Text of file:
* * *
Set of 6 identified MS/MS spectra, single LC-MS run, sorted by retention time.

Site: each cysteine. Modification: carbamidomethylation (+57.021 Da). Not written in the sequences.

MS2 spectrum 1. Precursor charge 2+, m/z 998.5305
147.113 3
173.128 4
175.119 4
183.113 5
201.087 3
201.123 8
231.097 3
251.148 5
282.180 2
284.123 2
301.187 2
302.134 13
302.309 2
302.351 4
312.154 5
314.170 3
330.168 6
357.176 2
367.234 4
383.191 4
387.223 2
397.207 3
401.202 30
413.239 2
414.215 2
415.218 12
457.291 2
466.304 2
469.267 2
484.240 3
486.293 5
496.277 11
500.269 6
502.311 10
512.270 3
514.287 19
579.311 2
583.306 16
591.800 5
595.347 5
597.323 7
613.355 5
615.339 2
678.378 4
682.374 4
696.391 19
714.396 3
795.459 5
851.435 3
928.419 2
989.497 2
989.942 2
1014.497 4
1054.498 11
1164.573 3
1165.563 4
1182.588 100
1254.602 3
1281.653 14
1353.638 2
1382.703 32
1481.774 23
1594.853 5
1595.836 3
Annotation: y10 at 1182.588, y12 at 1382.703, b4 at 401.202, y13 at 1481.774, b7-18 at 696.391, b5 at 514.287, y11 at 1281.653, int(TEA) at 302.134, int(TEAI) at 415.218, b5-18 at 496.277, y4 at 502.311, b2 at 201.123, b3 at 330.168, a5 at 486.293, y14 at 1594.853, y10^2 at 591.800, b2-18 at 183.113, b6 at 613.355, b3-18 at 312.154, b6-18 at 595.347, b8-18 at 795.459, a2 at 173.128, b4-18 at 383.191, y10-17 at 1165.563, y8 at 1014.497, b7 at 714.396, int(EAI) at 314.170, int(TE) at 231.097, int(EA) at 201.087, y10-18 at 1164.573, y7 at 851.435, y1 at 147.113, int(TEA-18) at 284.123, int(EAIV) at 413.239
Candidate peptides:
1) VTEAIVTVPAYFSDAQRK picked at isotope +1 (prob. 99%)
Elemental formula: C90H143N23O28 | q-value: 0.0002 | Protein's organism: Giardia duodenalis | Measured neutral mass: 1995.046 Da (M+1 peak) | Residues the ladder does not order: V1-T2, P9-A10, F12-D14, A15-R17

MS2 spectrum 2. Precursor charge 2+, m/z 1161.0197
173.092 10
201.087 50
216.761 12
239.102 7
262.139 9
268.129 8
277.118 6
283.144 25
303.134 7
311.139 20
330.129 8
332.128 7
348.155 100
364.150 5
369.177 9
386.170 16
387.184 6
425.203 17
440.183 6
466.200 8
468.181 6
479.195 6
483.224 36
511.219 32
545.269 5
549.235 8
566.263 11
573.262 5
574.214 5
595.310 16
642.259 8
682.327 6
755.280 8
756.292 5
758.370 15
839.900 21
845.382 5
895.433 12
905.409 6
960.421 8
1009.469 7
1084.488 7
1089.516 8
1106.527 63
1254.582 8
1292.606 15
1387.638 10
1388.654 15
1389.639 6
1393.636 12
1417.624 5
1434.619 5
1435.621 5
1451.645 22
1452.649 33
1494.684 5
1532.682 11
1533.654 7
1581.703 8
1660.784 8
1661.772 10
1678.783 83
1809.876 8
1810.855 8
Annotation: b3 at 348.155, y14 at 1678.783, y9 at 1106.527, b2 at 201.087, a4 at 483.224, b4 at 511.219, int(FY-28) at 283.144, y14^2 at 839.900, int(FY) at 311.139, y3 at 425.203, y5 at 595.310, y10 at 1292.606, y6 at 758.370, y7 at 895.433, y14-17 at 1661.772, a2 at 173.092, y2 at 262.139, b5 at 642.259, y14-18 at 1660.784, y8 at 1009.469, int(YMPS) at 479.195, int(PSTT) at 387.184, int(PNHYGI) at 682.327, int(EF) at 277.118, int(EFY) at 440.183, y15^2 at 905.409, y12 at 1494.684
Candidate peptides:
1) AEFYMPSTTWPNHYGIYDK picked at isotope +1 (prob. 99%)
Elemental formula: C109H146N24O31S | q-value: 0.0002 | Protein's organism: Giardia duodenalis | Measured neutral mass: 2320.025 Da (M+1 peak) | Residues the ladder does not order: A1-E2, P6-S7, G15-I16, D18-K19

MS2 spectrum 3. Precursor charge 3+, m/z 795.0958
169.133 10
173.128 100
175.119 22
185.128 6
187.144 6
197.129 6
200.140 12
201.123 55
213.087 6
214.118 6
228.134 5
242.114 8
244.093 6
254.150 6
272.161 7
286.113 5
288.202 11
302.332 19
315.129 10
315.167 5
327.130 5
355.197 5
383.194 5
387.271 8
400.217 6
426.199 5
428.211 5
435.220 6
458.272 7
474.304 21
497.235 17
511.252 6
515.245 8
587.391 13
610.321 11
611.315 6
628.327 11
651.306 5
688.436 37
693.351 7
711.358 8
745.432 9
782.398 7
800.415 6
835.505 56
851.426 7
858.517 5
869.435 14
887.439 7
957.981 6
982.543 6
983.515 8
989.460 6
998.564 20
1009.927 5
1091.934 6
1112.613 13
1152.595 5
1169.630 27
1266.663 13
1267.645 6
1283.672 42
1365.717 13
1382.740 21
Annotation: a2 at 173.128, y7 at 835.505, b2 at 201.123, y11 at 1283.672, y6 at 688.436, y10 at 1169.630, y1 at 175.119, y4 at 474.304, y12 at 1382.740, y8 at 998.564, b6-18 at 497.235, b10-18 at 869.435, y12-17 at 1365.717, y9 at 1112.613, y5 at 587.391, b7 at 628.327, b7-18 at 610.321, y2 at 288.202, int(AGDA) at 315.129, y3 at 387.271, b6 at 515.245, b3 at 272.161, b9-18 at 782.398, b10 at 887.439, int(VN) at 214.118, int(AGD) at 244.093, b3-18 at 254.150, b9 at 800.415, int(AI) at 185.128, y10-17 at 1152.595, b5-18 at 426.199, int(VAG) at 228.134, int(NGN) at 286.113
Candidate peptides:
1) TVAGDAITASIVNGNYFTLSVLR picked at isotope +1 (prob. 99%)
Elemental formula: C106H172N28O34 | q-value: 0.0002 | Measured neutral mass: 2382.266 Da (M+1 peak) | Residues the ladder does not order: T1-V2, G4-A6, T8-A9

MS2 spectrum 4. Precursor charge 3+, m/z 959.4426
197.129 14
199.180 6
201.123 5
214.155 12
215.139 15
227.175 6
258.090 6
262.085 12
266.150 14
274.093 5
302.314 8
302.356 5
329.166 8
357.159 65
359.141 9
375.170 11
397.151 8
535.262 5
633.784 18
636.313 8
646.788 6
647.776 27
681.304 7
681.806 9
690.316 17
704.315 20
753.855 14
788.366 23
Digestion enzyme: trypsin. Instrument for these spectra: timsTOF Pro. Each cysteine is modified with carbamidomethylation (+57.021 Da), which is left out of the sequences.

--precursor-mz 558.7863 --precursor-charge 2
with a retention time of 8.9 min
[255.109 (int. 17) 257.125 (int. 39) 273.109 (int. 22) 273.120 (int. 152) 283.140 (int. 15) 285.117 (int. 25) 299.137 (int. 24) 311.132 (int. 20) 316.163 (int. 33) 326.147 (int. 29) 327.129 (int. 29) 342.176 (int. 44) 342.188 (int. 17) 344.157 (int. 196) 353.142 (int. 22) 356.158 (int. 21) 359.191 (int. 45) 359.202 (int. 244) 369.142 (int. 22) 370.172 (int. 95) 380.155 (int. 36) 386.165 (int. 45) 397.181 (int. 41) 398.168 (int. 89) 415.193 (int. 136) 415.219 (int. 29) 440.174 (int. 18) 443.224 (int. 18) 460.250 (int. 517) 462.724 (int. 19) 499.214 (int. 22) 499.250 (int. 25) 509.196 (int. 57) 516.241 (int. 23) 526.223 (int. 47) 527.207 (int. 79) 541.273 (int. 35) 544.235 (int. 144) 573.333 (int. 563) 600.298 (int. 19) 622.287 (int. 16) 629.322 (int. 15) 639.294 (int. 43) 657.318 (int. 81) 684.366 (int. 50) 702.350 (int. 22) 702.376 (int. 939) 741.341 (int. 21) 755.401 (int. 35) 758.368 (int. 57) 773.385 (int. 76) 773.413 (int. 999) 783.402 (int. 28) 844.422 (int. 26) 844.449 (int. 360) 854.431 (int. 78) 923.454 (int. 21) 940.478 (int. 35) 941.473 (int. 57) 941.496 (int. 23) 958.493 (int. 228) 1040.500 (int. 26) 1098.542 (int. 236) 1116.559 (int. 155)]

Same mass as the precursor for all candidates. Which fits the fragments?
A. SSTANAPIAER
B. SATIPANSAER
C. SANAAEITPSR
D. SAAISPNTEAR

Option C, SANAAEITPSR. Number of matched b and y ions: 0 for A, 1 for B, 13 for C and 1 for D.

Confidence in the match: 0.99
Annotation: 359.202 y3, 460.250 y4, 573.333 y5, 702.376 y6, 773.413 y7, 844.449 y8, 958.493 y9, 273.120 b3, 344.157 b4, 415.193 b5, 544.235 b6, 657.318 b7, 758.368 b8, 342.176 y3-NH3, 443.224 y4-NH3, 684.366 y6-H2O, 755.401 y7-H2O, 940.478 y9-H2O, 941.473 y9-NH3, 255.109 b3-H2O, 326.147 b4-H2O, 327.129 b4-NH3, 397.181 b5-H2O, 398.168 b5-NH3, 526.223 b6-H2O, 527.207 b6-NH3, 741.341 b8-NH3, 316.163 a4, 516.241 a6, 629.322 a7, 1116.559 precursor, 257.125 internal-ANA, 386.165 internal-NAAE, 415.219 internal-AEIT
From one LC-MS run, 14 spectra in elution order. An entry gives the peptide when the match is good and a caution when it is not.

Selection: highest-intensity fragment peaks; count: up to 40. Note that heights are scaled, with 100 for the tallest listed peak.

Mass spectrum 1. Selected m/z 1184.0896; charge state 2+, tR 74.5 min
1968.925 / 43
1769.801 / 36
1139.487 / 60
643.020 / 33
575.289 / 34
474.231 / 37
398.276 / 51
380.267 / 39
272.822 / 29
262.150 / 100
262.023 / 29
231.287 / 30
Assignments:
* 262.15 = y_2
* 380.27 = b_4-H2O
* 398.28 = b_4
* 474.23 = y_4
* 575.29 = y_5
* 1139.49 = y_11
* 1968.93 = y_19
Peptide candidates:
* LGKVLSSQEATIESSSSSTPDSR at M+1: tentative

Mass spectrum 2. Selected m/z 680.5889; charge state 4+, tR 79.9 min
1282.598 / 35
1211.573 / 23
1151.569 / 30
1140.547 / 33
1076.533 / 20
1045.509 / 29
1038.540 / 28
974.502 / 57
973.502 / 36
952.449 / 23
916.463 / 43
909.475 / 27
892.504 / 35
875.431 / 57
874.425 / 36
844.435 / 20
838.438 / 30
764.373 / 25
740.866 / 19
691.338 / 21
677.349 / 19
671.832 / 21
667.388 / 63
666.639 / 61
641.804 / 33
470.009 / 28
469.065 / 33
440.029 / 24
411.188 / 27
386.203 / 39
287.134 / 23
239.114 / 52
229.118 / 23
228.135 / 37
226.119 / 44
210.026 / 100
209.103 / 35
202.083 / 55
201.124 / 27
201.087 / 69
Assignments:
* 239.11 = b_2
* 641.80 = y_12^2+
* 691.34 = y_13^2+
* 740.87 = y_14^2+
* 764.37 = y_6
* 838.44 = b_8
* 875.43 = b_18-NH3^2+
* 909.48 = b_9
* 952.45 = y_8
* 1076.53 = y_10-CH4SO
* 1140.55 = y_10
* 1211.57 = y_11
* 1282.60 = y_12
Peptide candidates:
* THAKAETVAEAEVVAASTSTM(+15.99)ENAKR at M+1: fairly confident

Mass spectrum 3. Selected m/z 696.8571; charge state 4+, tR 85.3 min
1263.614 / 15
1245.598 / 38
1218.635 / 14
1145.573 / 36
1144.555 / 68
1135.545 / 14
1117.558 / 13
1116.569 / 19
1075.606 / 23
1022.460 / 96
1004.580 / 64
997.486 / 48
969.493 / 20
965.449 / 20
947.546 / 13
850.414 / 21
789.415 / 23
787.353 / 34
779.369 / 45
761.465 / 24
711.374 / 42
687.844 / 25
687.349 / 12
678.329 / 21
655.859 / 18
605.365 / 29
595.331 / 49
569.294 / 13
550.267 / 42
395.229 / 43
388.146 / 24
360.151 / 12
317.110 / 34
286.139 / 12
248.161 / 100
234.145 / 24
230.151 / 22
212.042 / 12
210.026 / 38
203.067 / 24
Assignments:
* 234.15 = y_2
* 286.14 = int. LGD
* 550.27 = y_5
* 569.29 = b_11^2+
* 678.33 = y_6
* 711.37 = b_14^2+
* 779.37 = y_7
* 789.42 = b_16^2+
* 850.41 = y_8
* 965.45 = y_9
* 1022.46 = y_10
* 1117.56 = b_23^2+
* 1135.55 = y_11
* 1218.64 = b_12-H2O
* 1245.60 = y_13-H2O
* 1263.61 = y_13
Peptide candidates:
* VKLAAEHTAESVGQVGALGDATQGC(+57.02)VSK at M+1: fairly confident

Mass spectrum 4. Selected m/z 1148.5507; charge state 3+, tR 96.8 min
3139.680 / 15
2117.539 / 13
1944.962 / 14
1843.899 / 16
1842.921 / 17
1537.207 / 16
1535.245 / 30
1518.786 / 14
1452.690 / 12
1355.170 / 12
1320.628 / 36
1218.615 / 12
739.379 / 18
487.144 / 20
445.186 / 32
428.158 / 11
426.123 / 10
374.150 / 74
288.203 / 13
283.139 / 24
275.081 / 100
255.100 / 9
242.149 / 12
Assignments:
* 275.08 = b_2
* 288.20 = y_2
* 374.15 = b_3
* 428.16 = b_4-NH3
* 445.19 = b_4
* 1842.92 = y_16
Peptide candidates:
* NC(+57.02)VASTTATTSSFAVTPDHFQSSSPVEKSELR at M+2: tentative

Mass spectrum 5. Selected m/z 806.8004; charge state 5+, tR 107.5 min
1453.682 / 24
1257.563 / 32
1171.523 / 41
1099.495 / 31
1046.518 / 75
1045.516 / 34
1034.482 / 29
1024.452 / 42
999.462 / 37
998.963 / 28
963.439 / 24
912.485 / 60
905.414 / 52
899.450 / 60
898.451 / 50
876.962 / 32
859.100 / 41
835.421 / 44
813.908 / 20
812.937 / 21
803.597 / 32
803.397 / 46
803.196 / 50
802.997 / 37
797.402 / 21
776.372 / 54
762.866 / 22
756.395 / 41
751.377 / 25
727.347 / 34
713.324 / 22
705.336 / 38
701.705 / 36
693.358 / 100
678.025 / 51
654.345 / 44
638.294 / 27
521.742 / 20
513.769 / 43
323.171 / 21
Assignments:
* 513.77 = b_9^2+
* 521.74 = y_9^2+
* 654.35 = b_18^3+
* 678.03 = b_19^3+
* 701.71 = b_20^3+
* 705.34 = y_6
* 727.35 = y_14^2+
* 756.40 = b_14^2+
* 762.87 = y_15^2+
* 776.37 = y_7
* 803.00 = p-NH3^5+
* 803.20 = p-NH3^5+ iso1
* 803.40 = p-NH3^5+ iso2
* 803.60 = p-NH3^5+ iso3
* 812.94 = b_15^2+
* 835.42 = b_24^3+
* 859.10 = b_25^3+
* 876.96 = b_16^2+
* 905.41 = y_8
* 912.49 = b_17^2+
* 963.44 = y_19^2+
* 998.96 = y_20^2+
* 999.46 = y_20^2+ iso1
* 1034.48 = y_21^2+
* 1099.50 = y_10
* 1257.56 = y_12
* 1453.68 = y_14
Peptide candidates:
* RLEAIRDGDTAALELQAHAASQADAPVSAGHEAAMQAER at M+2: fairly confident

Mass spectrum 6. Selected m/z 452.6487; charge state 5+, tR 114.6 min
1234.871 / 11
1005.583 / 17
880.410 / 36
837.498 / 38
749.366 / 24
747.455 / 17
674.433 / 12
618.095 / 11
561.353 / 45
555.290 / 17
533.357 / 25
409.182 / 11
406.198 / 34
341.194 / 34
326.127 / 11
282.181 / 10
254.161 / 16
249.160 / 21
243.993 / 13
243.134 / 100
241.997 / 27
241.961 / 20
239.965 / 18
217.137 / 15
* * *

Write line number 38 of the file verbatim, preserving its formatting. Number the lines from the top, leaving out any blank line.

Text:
512.270 3